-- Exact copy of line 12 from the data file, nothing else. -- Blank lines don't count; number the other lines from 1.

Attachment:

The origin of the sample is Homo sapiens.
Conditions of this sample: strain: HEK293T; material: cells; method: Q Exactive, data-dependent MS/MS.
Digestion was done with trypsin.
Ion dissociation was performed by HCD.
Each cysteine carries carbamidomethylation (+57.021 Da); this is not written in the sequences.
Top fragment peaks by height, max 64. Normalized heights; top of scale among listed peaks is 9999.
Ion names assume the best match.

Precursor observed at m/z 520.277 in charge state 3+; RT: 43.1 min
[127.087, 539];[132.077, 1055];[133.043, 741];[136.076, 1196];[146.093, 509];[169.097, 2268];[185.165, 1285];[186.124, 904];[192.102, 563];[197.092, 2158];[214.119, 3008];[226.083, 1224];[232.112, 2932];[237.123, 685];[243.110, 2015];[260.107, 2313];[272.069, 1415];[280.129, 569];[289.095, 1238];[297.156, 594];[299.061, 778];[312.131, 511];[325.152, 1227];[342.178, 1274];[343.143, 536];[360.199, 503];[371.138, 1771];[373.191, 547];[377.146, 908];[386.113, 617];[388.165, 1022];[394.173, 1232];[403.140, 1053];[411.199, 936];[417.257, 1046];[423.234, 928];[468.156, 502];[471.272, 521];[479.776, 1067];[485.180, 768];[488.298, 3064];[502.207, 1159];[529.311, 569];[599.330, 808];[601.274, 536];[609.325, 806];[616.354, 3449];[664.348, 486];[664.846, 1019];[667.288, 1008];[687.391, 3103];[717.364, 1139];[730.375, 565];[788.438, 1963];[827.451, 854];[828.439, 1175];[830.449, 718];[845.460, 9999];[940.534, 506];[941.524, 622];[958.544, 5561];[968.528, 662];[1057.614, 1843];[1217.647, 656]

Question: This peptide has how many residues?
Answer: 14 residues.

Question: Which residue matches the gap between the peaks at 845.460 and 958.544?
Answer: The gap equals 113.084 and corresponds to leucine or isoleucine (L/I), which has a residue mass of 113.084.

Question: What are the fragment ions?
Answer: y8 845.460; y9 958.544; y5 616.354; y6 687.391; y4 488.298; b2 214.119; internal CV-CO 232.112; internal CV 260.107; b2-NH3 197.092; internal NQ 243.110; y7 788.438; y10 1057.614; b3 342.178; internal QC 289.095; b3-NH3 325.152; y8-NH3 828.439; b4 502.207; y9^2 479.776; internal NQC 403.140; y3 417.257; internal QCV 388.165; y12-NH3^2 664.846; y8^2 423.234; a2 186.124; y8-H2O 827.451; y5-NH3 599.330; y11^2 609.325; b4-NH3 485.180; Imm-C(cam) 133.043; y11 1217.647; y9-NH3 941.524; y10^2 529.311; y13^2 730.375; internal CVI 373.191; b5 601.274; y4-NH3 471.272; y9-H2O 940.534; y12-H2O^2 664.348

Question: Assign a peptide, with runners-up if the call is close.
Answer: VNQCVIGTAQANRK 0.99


Question: Which residue matches the gap between the peaks at 845.460 and 958.544?